Millions love saints. Their heroic goodness fuels our own hopes, because unlike fairy tales—the lives of saints supposedly are factual. I add “supposedly” because we all know that many saints’ lives are part fact and part legend. One reason we’re so strongly recommending Ruth Sanderson’s new “Saints: Lives and Illuminiations” today is that her collection of more than 70 saints’ stories and iconic illustrations leans toward some of the documented real-life saints of particular interest to North Americans.
For example, you’ll find St. Elizabeth Ann Seton, pioneering American educator and passionate advocate for the poor and orphaned. Plus, Sanderson has included two saints who the Vatican has not yet officially canonized, but who already are very important: One is Mother Teresa, whose personal example of service as well as her writings continue to inspire millions around the world. The other very welcome addition in this regard is Kateri Tekakwitha, the remarkable 17th-century Algonquin-Iroquois woman who now is widely regarded as patronness of ecology, the environment and youth. While the Vatican has not yet canonized them—which is the Vatican’s official declaration of their sainthood—Christian teaching clearly indicates that they’re both saints already.
What most impressed me about this collection, though, is the inclusion of another very important saint: St. Moses the Ethiopian, sometimes known as St. Moses the Black. Sanderson includes him in this collection with an illustration depicting him as a youthful monk. So often, when St. Moses’ image is displayed these days, he’s shown as a much older father of the church. St. Moses is a vital bridge between Africa and the rest of the Christian world. He’s also a bridge between East and West in Christianity—venerated both by Orthodox and Western-Rite Christians.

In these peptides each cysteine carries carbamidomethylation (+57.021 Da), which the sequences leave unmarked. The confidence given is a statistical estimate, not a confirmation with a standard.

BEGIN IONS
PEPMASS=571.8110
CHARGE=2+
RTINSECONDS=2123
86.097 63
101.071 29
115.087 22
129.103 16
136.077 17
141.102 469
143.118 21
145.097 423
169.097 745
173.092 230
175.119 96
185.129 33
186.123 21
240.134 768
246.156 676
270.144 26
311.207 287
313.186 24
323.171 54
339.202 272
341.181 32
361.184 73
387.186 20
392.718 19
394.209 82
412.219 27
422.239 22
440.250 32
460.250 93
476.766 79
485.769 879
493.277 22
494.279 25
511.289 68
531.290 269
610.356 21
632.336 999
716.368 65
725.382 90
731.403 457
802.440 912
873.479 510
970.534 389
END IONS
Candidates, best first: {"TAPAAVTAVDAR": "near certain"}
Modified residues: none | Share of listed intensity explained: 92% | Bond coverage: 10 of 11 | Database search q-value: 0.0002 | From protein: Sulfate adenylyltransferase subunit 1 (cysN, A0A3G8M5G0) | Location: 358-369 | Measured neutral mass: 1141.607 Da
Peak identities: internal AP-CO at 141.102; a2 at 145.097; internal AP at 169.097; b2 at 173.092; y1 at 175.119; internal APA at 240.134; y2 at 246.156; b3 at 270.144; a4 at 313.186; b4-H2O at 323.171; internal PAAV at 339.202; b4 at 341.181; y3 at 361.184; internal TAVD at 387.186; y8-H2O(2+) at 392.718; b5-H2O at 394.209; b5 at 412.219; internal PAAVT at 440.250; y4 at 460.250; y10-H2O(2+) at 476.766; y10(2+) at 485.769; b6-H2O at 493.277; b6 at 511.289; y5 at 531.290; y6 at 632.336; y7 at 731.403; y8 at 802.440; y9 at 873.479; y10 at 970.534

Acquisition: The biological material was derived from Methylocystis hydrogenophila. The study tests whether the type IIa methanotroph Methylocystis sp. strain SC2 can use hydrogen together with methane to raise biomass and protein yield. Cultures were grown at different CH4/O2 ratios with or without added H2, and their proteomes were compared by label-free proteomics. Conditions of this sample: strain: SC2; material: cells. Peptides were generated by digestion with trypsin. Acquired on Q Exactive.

In recommending Sanderson’s beautiful book, we’re also completing a loop in our Great Summer Reading and Viewing series. Earlier, we recommended a so-called “young readers” book, “Mary Mae and the Gospel Truth,” but we pointed out that adults will enjoy it, too. Today, we’re recommending a book on a theme that you may think is aimed at adults as devotional reading. But, in fact, this one also is terrific for the whole family. In fact, the reading level makes it great for young readers, as well.
That’s not surprising, because Sanderson devotes her life to children’s literature. If you care to immerse yourself in Sanderson’s lovely work, here is a link to her personal website that includes information about other titles and even an artist’s “Portfolio” section in which you can see many of her illustrations in your web browser.
ENJOY OUR ENTIRE GREAT SUMMER READING AND VIEWING SERIES: (Our series so far: “Crown of Aleppo,” “Science Vs. Religion,” “Belief,” “Apparition,” “Burma VJ,” “Facets World Cup,” “Mary Mae and the Gospel Truth” “The Lonely Polygamist” and “Rise and Shine.”)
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(Originally published at https://readthespirit.com/)